Mar 9, 2014
What the Government Can Get From Your iPhone
Posted on Feb 27, 2013
A court document obtained by the ACLU reveals the kind of data federal agents are able to pull off of a seized iPhone using “advanced forensic analysis tools.”
“The list,” writes electronic privacy expert Chris Soghoian, “starkly demonstrates just how invasive cell phone searches are—and why law enforcement should be required to obtain a warrant before conducting them.”
The iPhone was seized from a suspect’s bedroom during a drug bust. In a single sweep, Immigration and Customs Enforcement agents were able to extract call activity, contact lists, voice mails and text messages, photos and videos, apps, eight different passwords and 659 “geolocation points,” including connections to 227 cellphone towers and 403 Wi-Fi networks.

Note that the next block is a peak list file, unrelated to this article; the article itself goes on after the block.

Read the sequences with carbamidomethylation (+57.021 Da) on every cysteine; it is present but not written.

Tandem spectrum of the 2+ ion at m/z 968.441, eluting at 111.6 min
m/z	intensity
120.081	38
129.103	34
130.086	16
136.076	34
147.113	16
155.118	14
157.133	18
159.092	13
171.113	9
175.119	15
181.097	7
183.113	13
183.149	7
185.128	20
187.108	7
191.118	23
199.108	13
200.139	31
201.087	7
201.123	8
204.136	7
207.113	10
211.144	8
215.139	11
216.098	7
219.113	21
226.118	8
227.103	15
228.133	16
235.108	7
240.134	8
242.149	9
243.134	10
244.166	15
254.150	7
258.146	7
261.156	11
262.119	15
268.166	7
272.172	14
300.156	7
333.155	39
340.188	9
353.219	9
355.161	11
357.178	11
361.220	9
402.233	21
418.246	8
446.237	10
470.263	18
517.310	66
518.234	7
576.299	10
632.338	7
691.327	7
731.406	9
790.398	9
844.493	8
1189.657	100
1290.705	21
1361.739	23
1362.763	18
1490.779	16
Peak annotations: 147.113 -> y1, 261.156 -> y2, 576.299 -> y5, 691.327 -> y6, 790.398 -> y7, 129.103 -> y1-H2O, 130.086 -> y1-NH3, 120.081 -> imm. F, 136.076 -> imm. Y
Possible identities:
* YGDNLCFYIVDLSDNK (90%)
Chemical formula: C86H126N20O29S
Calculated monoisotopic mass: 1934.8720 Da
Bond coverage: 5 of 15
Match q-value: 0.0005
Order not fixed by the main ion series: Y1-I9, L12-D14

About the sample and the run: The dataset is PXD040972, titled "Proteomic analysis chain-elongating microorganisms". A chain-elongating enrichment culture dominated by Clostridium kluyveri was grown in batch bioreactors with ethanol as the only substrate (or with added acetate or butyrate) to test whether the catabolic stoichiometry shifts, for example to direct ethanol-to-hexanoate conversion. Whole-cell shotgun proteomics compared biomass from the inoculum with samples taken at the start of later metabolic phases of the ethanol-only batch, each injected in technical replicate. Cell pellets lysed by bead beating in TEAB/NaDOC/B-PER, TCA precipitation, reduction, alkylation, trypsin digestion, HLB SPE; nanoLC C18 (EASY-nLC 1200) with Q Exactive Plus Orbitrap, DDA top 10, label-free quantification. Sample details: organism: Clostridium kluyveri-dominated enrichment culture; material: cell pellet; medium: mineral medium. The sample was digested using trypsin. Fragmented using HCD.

Before smartphones arrived, Soghoian writes, police had to gain a warrant to access such information, which would be stored in a suspect’s home or office. “Our pockets and bags simply aren’t big enough to carry paper records revealing that much data. We would have never carried around several years’ worth of correspondence, for example—but today, five-year-old emails are just a few clicks away using the smartphone in your pocket. The fact that we now carry this much private, sensitive information around with us means that the government is able to get this information, too.”
Although the ICE obtained a warrant to search the phone in this case, courts are divided about whether one is necessary in these circumstances, and no law requires it. Police officers have claimed they don’t need a warrant during moments of lawful arrest and at U.S. border crossings.
—Posted by Alexander Reed Kelly.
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